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Periodical article Periodical article Leiden University catalogue Leiden University catalogue WorldCat catalogue WorldCat
Title:Farm households' food insecurity and their coping strategies in Arsi Negele District, Oromia Region
Author:Assefa, Samuel
Year:2010
Periodical:Ethiopian Journal of the Social Sciences and Humanities (ISSN 1810-4487)
Volume:7
Issue:1-2
Pages:27-54
Language:English
Geographic term:Ethiopia
Subjects:food security
food shortage
rural households
attitudes
External link:https://www.ajol.info/index.php/ejossah/article/view/74959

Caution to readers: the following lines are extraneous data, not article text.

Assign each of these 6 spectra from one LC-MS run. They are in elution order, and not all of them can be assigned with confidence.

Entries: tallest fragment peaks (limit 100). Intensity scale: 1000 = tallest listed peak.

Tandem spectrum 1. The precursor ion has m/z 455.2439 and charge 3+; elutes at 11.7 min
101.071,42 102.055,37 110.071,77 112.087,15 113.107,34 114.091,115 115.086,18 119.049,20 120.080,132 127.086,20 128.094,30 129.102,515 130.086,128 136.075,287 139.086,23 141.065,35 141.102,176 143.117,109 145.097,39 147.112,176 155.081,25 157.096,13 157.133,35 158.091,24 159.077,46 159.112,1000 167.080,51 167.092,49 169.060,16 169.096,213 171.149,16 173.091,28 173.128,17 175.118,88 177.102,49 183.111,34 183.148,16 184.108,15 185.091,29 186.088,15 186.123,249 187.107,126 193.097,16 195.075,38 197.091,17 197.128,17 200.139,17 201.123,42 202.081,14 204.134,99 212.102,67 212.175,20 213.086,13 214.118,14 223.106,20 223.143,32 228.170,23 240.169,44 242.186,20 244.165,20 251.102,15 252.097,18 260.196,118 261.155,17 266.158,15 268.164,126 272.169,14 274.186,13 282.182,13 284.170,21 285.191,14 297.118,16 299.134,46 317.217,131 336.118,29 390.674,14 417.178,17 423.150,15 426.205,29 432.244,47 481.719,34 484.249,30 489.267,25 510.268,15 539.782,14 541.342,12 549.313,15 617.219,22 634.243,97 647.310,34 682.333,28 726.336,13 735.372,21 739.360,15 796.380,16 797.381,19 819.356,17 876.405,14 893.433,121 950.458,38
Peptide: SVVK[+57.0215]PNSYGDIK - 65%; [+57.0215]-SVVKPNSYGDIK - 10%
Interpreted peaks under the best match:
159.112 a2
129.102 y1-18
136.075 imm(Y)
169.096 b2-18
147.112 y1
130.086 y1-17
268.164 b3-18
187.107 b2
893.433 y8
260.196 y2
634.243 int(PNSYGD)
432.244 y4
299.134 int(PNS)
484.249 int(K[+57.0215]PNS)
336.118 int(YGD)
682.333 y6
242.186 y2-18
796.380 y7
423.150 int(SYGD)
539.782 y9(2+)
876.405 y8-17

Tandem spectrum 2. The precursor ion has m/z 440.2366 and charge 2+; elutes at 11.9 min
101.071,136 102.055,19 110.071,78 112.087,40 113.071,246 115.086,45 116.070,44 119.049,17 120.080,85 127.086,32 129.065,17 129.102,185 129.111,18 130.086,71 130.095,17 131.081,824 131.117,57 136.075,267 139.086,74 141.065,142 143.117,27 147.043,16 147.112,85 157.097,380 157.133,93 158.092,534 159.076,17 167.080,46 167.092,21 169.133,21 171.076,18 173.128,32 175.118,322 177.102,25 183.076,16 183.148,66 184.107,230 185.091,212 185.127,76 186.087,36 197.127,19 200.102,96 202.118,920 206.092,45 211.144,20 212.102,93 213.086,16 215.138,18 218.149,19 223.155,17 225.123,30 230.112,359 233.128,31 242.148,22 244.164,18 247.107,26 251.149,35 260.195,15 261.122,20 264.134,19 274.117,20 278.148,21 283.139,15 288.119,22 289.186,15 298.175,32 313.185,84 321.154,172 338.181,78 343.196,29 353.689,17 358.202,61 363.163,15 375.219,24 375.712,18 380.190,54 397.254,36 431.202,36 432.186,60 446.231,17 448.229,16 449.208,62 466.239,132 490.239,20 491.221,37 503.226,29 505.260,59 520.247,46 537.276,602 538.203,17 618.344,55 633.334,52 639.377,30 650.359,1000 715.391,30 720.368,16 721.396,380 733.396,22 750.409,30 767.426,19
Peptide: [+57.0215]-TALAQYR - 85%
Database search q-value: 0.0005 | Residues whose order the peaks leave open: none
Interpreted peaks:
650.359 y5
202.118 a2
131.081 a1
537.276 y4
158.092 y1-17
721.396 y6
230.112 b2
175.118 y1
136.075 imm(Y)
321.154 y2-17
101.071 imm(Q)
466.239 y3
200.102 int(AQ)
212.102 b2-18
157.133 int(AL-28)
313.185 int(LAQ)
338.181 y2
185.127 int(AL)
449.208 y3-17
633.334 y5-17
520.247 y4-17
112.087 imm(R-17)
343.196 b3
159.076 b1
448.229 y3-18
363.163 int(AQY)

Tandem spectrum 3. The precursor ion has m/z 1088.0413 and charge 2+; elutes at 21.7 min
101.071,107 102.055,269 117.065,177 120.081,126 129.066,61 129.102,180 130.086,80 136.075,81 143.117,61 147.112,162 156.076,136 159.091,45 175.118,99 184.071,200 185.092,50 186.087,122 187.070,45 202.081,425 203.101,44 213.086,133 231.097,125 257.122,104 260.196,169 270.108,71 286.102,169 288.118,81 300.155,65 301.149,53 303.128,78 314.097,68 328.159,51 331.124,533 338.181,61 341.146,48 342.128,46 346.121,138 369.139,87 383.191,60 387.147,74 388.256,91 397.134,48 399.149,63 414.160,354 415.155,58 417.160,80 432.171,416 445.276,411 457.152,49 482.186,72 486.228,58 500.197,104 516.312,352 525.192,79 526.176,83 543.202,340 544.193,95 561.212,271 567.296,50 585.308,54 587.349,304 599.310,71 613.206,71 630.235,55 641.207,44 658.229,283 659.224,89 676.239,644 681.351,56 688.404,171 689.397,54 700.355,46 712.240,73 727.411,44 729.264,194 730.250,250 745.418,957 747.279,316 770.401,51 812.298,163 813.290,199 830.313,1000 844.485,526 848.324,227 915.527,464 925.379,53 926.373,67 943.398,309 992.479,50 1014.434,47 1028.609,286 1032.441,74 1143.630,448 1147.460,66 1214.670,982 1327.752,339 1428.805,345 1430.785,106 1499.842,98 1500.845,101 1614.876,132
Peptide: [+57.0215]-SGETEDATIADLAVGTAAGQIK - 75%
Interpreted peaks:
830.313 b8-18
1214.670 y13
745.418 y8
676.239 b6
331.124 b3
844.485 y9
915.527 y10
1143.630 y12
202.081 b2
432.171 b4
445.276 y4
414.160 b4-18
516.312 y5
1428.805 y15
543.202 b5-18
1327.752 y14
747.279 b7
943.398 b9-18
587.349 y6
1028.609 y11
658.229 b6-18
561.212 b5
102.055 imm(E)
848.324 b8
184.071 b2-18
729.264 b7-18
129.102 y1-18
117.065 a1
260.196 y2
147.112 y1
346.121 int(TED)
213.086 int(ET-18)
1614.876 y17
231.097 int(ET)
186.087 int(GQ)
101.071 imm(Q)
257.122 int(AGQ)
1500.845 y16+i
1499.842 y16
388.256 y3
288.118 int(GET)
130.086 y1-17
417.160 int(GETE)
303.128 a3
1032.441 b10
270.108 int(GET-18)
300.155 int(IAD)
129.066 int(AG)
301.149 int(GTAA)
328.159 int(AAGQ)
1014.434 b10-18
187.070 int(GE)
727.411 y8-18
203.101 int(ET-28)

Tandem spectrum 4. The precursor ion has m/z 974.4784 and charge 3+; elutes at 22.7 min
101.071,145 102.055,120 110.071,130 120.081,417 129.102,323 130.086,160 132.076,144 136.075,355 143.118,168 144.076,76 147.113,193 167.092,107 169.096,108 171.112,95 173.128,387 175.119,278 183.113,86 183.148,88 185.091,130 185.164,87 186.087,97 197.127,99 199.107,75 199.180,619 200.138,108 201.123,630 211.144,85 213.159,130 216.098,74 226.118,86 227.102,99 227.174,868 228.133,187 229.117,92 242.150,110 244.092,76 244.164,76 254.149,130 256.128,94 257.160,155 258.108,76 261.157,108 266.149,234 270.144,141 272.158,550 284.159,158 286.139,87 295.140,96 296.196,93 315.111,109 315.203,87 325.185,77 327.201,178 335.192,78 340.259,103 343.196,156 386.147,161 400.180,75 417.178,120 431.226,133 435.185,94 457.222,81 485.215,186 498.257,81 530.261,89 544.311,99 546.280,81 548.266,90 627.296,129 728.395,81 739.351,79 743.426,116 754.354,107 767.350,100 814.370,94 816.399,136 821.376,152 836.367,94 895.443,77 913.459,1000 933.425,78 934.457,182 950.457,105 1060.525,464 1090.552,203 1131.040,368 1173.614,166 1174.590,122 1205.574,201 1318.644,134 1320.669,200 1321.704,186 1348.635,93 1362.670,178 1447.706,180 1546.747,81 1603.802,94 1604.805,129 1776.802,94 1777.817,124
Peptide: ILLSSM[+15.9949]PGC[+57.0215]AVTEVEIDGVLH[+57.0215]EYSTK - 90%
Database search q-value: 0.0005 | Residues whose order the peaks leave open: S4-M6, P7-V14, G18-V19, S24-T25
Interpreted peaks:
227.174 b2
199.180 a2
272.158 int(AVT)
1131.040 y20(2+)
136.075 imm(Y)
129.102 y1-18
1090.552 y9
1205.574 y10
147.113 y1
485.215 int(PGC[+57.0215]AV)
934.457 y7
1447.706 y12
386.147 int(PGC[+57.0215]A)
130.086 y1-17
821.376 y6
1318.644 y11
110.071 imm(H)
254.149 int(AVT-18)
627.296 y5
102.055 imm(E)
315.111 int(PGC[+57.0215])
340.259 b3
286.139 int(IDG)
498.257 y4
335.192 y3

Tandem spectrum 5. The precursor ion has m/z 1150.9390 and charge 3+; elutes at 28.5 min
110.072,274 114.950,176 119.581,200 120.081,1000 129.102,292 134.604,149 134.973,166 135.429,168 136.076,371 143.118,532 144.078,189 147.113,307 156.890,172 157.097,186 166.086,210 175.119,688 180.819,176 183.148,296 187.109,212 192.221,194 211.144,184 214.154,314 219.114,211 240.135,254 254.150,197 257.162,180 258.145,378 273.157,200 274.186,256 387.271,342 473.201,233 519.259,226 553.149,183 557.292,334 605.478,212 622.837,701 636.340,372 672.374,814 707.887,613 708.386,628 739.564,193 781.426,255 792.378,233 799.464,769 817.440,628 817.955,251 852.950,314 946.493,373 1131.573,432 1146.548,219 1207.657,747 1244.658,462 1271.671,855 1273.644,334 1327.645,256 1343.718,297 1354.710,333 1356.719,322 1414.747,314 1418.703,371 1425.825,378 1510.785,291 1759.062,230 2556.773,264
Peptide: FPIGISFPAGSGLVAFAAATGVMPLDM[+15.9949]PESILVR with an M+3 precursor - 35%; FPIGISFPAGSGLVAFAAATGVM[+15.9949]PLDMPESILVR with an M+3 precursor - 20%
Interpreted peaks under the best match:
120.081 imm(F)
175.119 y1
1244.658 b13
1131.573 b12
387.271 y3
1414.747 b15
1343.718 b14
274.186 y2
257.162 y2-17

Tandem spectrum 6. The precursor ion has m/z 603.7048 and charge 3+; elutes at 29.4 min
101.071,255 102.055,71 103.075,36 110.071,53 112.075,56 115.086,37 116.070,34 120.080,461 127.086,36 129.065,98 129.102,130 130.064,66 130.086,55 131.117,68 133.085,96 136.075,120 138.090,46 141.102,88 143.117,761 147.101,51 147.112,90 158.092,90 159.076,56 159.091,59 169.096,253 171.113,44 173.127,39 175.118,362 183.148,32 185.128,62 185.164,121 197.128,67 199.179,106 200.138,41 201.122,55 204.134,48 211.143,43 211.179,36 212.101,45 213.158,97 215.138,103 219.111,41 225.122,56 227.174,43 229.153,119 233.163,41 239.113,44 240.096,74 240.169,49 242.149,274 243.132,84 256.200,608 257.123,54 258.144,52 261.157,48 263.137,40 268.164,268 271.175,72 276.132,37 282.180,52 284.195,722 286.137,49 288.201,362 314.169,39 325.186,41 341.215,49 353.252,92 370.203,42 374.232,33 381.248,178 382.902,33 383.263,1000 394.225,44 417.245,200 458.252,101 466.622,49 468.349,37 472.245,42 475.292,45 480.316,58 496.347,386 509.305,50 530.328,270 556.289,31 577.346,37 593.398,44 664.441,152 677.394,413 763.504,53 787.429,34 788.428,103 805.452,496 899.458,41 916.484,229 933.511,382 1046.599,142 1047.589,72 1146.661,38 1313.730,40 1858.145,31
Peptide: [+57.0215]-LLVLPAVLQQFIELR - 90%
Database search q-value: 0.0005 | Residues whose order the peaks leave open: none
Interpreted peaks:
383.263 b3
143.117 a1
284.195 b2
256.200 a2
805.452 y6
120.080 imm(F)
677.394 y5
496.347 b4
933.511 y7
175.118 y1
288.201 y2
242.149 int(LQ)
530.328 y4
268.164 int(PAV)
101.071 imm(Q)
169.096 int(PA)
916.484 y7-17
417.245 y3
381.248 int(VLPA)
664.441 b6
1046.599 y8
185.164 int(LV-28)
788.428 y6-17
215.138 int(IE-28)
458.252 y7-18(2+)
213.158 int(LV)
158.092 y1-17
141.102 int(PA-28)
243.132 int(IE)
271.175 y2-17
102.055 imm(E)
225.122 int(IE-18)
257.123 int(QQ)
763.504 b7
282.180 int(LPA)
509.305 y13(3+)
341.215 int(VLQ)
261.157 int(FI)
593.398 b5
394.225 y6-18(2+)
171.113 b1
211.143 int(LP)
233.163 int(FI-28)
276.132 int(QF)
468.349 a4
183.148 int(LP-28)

Abstract:This paper argues that understanding farm households' perceptions of food insecurity, its causes and coping strategies are prerequisites for the improvement of their food security status and coping ability. The study is based on data collected in Arsi Negele District, Oromia Region, Ethiopia, in 2009. Both quantitative and qualitative research approaches were used. Indicators of wealth status vary considerably across the 43 rural and 4 urban 'kebeles' (neighbourhoods) in the district. Overall, households and community representatives felt that poverty and food insecurity have increased over time. Female-headed households were overrepresented in the poor category. Even though differences were observed in the conceptualization of food security across 'kebeles', many informants relate food security to sufficient own production. Of the studied households, 84.2 percent have experienced food shortage. Drought, variable rain, high prices of crops, rapid population growth and its associated diminished landholding, lack of work discipline, and poor saving traditions were identified as the main causes of food insecurity. To minimize risks and overcome food shortage, households employed a panoply of strategies. However, households in different wealth categories employed different strategies, with relatively affluent households coping on their own, while the poorer households rely mainly on other households, food aid and the sale of productive assets and small livestock. Bibliogr., sum. [Journal abstract, edited]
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